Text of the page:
Intended for healthcare professionals


Institutional ageism in global health policy

BMJ 2016; 354 doi: (Published 31 August 2016) Cite this as: BMJ 2016;354:i4514
  1. Peter G Lloyd-Sherlock, professor1,
  2. Shah Ebrahim, professor2,
  3. Martin McKee, professor3,
  4. Martin James Prince, professor4
  1. 1School of Development Studies, University of East Anglia, Norwich NR4 7TJ, UK
  2. 2Department of Epidemiology and Population Health, London School of Hygiene and Tropical Medicine, London, UK
  3. 3ECOHOST, London School of Hygiene and Tropical Medicine
  4. 4Institute of Psychiatry, King’s College London, UK
  1. Correspondence to: P G Lloyd-Sherlock p.lloyd-sherlock{at}

Peter G Lloyd-Sherlock and colleagues argue that a focus on premature mortality is discriminating against the needs of a growing older population

The sustainable development goals agreed in March 2016 by the United Nations General Assembly set the global development agenda for the next 15 years. They include an ambitious target to reduce premature mortality from non-communicable diseases by a third by 2030. Premature mortality, defined by the World Health Organization as deaths occurring between the ages of 15 and 70, has gained broad acceptance in health research and policy over the past decade. We argue that it is explicitly ageist, reflecting institutional ageism in global health policy. Its inclusion in the sustainable development goals sends a strong signal in favour of discriminating against older people in the allocation of health resources and the collection of data. We consider the emergence of ageist approaches in global health policy and the potential effects of ageism in the sustainable development goals. We propose a less discriminatory approach.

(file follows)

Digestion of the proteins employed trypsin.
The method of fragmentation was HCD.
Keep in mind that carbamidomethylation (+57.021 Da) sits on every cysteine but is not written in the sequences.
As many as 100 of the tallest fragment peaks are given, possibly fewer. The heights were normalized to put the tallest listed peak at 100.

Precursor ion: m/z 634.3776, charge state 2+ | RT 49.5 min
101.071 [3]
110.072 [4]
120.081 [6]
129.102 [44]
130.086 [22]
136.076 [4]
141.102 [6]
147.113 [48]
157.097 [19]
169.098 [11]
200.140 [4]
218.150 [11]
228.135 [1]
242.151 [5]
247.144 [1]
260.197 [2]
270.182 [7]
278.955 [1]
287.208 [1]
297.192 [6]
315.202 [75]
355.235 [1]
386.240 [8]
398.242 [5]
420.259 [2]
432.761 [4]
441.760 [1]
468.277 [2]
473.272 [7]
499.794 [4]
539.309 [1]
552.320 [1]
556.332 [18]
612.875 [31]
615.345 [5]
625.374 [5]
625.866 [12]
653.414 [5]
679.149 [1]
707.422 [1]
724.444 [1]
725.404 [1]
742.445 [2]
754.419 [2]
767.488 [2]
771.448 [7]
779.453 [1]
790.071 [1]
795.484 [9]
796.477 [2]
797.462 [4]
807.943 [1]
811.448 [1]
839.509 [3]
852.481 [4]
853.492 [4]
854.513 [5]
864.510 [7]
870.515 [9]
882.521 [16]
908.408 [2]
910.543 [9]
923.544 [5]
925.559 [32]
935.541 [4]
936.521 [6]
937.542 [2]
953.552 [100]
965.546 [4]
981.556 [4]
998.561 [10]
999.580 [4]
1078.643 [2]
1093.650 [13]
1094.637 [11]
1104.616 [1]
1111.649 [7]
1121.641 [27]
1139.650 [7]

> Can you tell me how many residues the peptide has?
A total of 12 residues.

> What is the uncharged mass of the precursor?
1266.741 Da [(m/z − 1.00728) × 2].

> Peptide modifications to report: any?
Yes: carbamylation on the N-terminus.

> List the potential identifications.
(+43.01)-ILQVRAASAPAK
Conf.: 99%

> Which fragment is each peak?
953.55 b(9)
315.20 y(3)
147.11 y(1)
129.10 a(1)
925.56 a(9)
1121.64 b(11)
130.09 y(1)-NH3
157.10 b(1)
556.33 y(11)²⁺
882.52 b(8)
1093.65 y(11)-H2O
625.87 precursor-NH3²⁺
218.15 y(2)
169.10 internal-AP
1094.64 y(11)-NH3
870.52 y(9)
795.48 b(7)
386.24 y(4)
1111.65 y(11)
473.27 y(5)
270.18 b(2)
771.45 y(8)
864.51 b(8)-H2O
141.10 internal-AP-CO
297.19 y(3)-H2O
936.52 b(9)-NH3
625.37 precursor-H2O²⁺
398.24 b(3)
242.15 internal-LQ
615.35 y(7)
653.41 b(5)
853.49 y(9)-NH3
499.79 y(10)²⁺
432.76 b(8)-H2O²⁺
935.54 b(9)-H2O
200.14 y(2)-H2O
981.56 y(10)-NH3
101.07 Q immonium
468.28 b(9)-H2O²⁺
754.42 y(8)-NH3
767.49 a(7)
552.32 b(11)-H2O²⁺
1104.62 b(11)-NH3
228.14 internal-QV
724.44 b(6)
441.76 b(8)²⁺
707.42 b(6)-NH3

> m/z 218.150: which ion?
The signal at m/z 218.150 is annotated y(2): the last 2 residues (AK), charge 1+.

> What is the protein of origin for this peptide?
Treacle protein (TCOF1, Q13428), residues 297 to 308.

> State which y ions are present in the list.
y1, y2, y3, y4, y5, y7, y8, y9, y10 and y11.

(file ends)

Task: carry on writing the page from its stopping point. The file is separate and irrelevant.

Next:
Institutional ageism

Ageism is defined as: “a process of systematic stereotyping and discrimination against people because they are old.”1 Institutional ageism differs from, but is related to, interpersonal ageism. It involves the inclusion of ageist principles in formal rules and procedures and in wider institutional cultures. It is characterised by language consistently depicting older people in negative terms.2

Less research has been done on ageism than on other forms of discrimination, such as racism and sexism. Studies of institutional ageism have mainly explored discrimination in employment and the workplace,3 and few studies explicitly examine its role in health. Most of the health studies focus on specific groups, such as older people who are lesbian, gay, or bisexual or racial minorities.4

Several arguments have been used to justify age discrimination in health policy. The …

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